By the beginning of the fourth quarter Bradshaw had surpassed 300 yards—for the first time in 23 games. The Chargers had the ball only once in the third quarter, a 45-yard drive that ended a yard short of a first down on the Steeler 14. Pittsburgh had possession twice, for two long TD drives of 74 and 86 yards. Now Pittsburgh was sitting on a 28-17 lead, and if it could stop San Diego—just two service breaks—it would be home.
The Chargers got nowhere on their first possession in the last quarter. They punted. The Steelers had the ball and their 11-point lead with 12 minutes left, and it was at this point that the game turned—for the last time. New balls, please.
Third-and-eight on the Pittsburgh 21, Bradshaw rolls right. Maybe he runs for a first down, maybe not. However, he sees Lynn Swann break clear for a moment across the field and decides to throw. The pass has nothing on it, and Cornerback Jeff Allen intercepts and takes it to the Steeler 29.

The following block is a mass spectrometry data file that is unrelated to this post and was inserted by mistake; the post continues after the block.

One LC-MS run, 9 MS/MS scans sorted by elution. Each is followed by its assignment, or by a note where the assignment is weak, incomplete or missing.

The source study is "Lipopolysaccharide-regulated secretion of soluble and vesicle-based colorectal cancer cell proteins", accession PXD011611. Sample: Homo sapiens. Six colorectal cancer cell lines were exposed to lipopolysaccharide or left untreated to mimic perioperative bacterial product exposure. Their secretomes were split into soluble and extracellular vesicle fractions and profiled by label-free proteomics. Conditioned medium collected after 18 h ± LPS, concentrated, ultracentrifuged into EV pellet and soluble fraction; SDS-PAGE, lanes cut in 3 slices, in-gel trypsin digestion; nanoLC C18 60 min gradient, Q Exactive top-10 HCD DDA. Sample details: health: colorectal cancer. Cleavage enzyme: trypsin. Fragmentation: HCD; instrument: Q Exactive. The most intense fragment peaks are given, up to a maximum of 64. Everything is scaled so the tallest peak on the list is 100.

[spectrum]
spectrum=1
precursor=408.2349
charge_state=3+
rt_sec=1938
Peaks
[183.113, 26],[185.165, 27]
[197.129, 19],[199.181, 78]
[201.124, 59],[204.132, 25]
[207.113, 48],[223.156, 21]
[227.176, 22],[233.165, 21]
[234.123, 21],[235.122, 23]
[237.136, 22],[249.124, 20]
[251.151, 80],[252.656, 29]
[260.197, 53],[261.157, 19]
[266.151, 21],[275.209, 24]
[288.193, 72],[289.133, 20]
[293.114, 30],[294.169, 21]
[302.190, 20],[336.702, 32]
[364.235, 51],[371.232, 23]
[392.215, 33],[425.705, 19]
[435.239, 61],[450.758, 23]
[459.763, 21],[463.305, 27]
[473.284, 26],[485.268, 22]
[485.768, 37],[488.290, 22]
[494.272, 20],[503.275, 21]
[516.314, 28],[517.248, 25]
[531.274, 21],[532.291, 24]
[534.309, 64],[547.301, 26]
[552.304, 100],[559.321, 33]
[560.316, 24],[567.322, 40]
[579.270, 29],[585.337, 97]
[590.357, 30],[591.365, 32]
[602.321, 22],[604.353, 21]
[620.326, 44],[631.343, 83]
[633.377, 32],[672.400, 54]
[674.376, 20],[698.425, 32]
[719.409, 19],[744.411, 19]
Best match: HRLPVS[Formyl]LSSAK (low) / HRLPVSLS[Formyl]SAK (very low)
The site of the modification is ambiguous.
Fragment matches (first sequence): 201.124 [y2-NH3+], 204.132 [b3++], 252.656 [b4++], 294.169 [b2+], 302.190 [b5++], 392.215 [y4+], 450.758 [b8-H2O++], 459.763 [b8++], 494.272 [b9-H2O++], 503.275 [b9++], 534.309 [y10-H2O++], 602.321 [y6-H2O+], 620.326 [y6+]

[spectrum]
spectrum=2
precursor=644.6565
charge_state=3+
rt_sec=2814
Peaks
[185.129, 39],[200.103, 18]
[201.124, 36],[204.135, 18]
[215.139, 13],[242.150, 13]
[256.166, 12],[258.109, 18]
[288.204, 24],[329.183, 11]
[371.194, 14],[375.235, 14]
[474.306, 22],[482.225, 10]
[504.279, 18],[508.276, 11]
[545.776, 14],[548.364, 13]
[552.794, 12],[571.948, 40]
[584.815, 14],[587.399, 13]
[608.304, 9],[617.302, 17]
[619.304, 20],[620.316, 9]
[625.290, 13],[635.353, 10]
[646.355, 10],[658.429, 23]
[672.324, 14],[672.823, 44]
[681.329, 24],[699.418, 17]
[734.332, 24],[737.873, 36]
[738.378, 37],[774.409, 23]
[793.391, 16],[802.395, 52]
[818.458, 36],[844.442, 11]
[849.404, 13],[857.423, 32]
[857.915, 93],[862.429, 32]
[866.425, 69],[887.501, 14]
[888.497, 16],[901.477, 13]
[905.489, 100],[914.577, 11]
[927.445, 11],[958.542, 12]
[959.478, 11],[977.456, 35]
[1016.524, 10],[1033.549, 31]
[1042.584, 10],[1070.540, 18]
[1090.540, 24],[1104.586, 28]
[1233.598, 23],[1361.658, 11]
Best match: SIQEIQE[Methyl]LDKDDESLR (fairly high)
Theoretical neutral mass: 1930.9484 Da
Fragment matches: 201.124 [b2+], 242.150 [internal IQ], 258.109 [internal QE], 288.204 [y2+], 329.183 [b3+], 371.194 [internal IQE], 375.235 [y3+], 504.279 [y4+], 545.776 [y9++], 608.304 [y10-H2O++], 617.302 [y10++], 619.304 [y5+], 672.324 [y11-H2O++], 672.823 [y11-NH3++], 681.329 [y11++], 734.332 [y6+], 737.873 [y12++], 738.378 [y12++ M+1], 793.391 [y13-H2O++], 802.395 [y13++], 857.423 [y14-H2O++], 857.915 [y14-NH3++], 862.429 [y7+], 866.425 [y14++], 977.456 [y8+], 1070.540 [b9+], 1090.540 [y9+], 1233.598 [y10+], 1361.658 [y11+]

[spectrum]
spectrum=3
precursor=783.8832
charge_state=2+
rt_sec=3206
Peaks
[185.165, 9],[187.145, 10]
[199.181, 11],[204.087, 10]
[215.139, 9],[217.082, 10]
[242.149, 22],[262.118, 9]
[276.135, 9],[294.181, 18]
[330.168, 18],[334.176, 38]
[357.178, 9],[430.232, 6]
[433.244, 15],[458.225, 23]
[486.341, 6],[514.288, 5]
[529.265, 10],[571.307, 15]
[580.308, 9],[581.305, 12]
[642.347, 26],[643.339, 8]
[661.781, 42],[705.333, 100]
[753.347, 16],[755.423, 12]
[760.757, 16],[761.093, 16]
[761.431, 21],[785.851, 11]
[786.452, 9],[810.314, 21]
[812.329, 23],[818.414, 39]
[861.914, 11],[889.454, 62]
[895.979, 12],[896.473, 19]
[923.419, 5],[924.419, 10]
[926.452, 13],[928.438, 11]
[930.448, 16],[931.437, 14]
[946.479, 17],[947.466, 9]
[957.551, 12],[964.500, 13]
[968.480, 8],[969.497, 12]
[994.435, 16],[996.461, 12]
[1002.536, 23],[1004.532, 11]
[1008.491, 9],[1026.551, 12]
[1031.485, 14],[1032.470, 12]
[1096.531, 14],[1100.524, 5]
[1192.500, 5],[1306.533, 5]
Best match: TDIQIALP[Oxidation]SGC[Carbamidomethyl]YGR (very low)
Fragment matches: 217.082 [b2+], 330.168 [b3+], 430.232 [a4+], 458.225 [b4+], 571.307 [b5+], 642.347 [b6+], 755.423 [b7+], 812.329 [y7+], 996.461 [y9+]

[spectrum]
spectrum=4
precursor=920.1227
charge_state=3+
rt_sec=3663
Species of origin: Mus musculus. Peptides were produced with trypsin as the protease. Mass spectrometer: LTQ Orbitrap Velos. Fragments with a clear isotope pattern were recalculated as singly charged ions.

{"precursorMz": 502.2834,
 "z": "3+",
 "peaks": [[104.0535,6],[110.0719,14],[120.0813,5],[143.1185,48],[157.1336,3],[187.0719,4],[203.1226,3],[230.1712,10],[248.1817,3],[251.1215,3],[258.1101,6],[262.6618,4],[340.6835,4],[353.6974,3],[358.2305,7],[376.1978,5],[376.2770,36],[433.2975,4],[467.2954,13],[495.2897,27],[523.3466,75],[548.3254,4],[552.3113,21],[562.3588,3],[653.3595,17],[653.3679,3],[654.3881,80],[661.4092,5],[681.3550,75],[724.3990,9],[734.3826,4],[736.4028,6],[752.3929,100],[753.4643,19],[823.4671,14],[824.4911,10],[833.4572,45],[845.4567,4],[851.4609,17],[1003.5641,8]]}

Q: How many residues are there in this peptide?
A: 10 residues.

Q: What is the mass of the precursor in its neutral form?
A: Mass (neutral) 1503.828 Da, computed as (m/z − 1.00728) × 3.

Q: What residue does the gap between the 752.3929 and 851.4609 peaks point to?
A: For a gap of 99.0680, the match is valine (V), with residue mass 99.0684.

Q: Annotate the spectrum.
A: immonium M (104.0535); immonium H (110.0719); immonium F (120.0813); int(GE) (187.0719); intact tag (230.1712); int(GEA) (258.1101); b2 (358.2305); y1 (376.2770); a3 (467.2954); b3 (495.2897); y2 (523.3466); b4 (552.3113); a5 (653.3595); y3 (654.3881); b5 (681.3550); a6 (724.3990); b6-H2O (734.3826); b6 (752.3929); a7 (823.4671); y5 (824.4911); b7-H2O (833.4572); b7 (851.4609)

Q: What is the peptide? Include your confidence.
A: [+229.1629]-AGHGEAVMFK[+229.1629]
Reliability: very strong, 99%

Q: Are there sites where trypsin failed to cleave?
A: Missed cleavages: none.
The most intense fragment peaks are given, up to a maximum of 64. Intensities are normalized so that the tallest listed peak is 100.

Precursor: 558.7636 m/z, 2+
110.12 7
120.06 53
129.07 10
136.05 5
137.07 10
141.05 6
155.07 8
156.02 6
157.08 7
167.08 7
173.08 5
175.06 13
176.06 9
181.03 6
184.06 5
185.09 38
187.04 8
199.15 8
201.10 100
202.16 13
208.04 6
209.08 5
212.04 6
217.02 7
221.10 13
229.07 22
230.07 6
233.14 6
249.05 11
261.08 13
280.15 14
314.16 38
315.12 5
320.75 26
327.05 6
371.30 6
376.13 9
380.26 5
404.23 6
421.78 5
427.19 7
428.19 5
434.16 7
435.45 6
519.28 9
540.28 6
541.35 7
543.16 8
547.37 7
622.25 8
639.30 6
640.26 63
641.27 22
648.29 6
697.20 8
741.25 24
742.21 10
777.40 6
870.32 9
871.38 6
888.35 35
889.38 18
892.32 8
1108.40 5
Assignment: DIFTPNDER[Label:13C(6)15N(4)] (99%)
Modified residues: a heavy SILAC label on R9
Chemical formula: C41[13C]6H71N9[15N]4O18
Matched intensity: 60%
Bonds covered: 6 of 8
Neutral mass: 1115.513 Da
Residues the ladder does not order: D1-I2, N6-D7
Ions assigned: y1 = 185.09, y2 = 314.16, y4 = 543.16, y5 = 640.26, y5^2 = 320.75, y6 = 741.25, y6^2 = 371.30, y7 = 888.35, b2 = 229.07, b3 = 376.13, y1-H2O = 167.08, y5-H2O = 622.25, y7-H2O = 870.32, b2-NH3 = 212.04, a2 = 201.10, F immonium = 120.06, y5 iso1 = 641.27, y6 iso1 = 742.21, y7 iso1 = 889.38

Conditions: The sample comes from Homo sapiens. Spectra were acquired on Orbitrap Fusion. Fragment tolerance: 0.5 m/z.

"Right to me," Allen said. "I couldn't believe it."
"God dawg!" Bradshaw said, grimacing at the memory. "I knew I should've run it. It's times like that when I wish I were a running back, a wide receiver, anything but a quarterback."
Five plays and one penalty and the Chargers had cut the lead to 28-24, the payoff coming on a quick slant and then turnback pattern to Winslow, between the clutches of Lambert and Jack Ham. Fouts was cool: The pass came on fourth-and-six. "Jack tipped the ball," Lambert said. "A few inches either way and we'd have had it."